Hogan seeks background checks for appointed lawmakers

Maryland Gov. Hogan seeks background checks for appointed lawmakers.

Gov. Larry Hogan is asking people nominated to fill vacancies in the General Assembly to undergo background checks before taking their seats, infuriating Democratic leaders.

Two people recently nominated to fill seats in the House of Delegates — Baltimore's Nick J. Mosby and Montgomery County's Jheanelle Wilkins — have not yet been sworn in. Both were asked by the governor's office to submit to background checks. Neither has complied.

"He doesn't need to hold anybody up for a background investigation. I just don't believe that's appropriate," said Baltimore Del. Cheryl Glenn, a Democrat who chairs the Legislative Black Caucus.

A Hogan spokesman said the background check was voluntary.

"All we're doing is asking," said Doug Mayer, the spokesman.

Mosby and Wilkins are among several people recently recommended to join the legislature following resignations by lawmakers who won election for a different office in the fall or left because of health reasons.

Glenn said she learned of the requests for background checks when she asked about inviting Mosby and Wilkins to the Legislative Black Caucus annual breakfast with Hogan, which is planned for Thursday.

Glenn said prospective lawmakers have never been subjected to background checks before — whether they were elected by voters or selected by a party central committee, which is what happens when vacancies occur between elections.

She said it was "very troubling" that the governor suddenly determined a need for background checks. She noted the two prospective delegates are African American.

"Why create a new standard for these persons who were rightfully elected by their central committee members?" Glenn asked. "You can't have a double standard."

There are three more vacancies that need to be filled in the General Assembly, all in heavily Democratic and African-American districts.

Mayer said the governor's request for background checks applies to all appointed lawmakers moving forward.

The new policy of requesting background checks is "made out of an abundance of caution, especially in light of recent, well-known news involving former, current and prospective members of the legislature," Mayer said.

In one case, Gary Brown Jr., an aide to Baltimore Mayor Catherine Pugh, had been selected to fill a vacancy for a seat representing Baltimore in the House of Delegates. But his swearing in was abruptly canceled after Brown was indicted on charges of campaign finance violations. Mosby was selected for the vacancy instead.

And on the first day of the legislative session last week, Del. Michael Vaughn of Prince George's County abruptly resigned, citing health reasons. That county has been rocked by a scandal involving its liquor board. Federal documents described an unnamed delegate from the Economic Matters Committee accepting cash to vote for a certain liquor bill. Vaughn is the only Prince George's delegate on that committee who voted for the bill.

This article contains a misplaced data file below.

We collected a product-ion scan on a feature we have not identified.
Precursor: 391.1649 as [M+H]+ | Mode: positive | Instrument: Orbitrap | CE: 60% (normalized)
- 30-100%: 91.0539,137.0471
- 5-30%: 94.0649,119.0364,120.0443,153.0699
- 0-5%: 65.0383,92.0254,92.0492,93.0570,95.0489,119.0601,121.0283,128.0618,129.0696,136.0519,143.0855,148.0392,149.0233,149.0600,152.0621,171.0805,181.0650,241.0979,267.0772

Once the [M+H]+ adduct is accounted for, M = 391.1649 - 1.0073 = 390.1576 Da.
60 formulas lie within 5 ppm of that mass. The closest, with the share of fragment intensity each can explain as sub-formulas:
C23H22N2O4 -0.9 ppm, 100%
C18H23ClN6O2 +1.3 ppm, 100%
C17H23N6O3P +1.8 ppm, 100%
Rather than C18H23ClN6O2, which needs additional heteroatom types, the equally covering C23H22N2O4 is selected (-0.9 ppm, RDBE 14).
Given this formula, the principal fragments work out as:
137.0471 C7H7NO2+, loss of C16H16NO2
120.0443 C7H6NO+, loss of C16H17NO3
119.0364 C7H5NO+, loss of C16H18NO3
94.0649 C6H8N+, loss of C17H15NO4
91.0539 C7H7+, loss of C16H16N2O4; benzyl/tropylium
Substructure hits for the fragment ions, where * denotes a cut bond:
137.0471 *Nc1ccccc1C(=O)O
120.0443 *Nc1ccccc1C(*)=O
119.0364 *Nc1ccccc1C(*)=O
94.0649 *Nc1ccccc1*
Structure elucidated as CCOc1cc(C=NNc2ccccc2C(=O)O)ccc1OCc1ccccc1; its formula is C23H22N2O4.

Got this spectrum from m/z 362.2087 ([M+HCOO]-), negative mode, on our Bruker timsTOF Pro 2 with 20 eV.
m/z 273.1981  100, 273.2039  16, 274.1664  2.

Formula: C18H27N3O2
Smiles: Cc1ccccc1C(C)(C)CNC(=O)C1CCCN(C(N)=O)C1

"This is a very common-sense, proactive policy change that simply seeks to hold these nominees to the same standards that we hold all our appointments to currently," Mayer said.

The Attorney General's Office advised House Speaker Michael E. Busch on Wednesday that the governor can ask for background checks, but cannot require prospective lawmakers to submit to them.

"The Governor can request that the nominee submit to a background check, but the nominee is under no obligation to comply," Assistant Attorney General David W. Stamper wrote to Busch on Wednesday. "Regardless of whether the nominee submits to a background check, the Governor must make the appointment."

Mosby said he was surprised when the governor's appointments staff gave him a form to authorize a background check when he went to Annapolis on Tuesday to take care of paperwork before being sworn in.

"I thought it was unusual," Mosby said, adding he has nothing to hide.

Mosby, who was selected by the Democratic central committee in his district on Jan. 12, said members of the community keep "calling and texting me, asking when I'm going to be sworn in."

Wilkins, likewise, is eager to get started after being selected Jan. 9. to fill a vacancy created when William C. Smith moved from the House to the Senate to replace Jamie Raskin, who was elected to Congress.

Wilkins said she hasn't returned the background check authorization form. She says she was vetted by voters who elected her to the central committee and then went through a "thorough" process to be picked by the central committee for the delegate seat.

"I am ready to get to work," she said. "I think that every day that goes by is a day that the state of Maryland and the residents of District 20 lack representation."

Mosby and Wilkins both said they haven't been told when they will be sworn in.

There are three more vacancies to be filled in the General Assembly. Democrats need to replace former Sen. Lisa Gladden of Baltimore, who resigned for health reasons; former Del. Jill P. Carter of Baltimore, who joined Pugh's administration; and Vaughn.

The selection meeting for Carter's replacement was scheduled for Wednesday night.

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